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United States Department of Agriculture

Agricultural Research Service

Research Project: Developing Resistance to Aflatoxin through Seed-Based Technologies

Location: Food and Feed Safety Research

Title: Detecting corn inoculated with toxigenic and atoxigenic fungal strains with fluorescence hyperspectral imagery

Authors
item Yao, Haibo -
item Hruska, Zuzana -
item Kincaid, Russell -
item Brown, Robert
item Bhatnagar, Deepak
item Cleveland, Thomas

Submitted to: Biosystems Engineering
Publication Type: Peer Reviewed Journal
Publication Acceptance Date: March 8, 2013
Publication Date: June 13, 2013
Citation: Yao, H., Hruska, Z., Kincaid, R., Brown, R.L., Bhatnagar, D., Cleveland, T.E. 2013. Detecting corn inoculated with toxigenic and atoxigenic fungal strains with fluorescence hyperspectral imagery. Biosystems Engineering. 115:125-135.

Interpretive Summary: Aflatoxins are poisons produced by the fungus Aspergillus flavus after it infects agricultural commodities such as corn. Since aflatoxins in food and feed are regulated, enhanced ability to detect and measure fungal growth and aflatoxin contamination of corn could contribute significantly towards the separation of contaminated from healthy grain. A collaboration between ARS-SRRC, Food and Feed Safety Research Unit and Mississippi State University, Stennis Space Center, MS is exploring the use of hyperspectral imaging non-destructive technology to detect mycotoxin-producing fungi in grain products. The objective of the current study was to assess, with the use of a hyperspectral sensor, the difference in fluorescence emission between corn kernels inoculated in the field with toxigenic or atoxigenic Aspergillus flavus strains. After harvest, kernels were examined on the “germ” side and on the “endosperm” side, however, the “germ” side showing the best results. Contaminated kernels all had longer peak wavelengths than did healthy ones. Further experiments may lead to this technology being used to rapidly and accurately detect/measure Aspergillus flavus infection/aflatoxin contamination of corn without destruction of healthy grain. This could provide a useful tool to both growers and buyers in the corn industry that could enhance protection of food and feed as well as increase profits.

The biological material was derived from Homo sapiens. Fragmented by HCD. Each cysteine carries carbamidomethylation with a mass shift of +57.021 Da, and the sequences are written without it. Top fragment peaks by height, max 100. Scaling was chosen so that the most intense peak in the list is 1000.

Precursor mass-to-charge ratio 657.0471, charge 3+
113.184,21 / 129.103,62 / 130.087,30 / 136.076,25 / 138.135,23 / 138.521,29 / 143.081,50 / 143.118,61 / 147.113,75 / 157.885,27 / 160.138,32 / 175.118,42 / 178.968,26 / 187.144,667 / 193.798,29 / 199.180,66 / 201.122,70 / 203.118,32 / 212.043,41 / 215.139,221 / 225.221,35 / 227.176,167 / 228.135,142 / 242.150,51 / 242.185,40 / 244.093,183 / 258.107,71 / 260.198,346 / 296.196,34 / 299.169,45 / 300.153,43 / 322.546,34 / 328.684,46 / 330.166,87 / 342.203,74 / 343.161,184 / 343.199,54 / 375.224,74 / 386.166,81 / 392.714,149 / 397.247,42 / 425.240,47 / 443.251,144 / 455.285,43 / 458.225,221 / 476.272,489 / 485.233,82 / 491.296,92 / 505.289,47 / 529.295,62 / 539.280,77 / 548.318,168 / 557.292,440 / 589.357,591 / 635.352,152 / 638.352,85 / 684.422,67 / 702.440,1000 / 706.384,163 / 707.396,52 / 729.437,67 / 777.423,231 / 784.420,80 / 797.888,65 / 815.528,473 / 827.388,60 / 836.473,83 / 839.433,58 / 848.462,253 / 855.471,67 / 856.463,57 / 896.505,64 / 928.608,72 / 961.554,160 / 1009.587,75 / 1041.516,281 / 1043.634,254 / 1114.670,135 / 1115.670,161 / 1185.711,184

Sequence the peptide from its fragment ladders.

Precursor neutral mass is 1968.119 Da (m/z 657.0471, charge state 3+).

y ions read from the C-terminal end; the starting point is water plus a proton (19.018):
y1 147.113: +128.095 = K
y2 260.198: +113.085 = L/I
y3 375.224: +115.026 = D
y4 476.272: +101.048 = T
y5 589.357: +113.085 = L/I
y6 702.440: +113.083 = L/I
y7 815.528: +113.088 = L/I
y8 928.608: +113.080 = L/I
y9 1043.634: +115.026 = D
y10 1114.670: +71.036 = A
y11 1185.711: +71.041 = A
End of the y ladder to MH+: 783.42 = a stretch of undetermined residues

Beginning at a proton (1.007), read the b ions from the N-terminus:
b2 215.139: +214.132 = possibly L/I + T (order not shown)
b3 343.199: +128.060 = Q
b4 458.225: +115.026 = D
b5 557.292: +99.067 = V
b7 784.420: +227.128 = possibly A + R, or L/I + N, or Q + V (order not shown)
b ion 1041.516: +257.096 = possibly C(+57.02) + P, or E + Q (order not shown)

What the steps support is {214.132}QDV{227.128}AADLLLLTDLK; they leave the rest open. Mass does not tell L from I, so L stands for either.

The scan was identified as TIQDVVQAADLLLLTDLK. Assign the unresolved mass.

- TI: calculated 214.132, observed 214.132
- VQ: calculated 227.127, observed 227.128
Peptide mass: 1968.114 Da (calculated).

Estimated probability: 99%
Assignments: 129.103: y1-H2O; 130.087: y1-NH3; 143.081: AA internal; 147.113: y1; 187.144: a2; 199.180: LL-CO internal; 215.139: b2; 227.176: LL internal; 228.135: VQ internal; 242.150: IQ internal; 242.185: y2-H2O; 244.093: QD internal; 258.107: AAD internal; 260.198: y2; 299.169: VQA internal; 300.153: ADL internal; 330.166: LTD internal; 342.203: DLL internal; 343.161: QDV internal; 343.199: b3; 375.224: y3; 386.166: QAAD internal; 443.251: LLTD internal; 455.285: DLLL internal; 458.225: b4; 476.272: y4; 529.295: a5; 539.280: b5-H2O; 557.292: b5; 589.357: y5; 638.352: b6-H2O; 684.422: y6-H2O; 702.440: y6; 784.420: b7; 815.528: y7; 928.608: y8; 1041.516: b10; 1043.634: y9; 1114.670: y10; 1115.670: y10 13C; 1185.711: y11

Technical Abstract: Naturally occurring Aspergillus flavus strains can be either toxigenic or atoxigenic, indicating their ability to produce aflatoxin or not, under specific conditions. Corn contaminated with toxigenic strains of A. flavus can result in great losses to the agricultural industry and pose threats to public health. Past research showed that fluorescence hyperspectral imaging could be a potential tool for rapid and non-invasive detection of aflatoxin contaminated corn. The objective of the current study was to assess, with the use of a hyperspectral sensor, the difference in fluorescence emission between corn kernels inoculated with toxigenic and atoxigenic inoculums of A. flavus. Corn ears were inoculated with AF13, a toxigenic strain of A. flavus, and AF38, an atoxigenic strain of A. flavus, at dough stage of development and harvested 8 weeks after inoculation. After harvest, single corn kernels were divided into three groups prior to imaging: control, adjacent, and glowing. Both sides of the kernel, germ and endosperm, were imaged separately using a fluorescence hyperspectral imaging system. After imaging all samples were processed for single kernel assay with affinity column fluorometry followed by discriminant analysis classification. Results from discriminant analysis of the imaging data found that the classification accuracies of the three visually designated groups were not promising. However, the separation of corn kernels based on different fungal inocula yielded better results. The best results were achieved with the germ side of the corn kernels. Results from the chemical data followed a similar trend as did the image data. The kernels were grouped into ‘contaminated’ and ‘healthy’ with 20 ppb and 100 ppb thresholds, taking into consideration side (germ and endo), and the corresponding spectra were analyzed. The contaminated corn kernels all had longer peak wavelength than did the healthy ones. Results from the discriminant analysis classification indicated overall higher classification accuracy for the 100 ppb threshold on the germ side (94.4%). The germ side was also more useful at discriminating healthy from contaminated kernels for the 20 ppb threshold. Overall, the results from the present study enhanced the potential of fluorescence hyperspectral imaging for the detection of aflatoxin contaminated corn.

Last Modified: 11/25/2014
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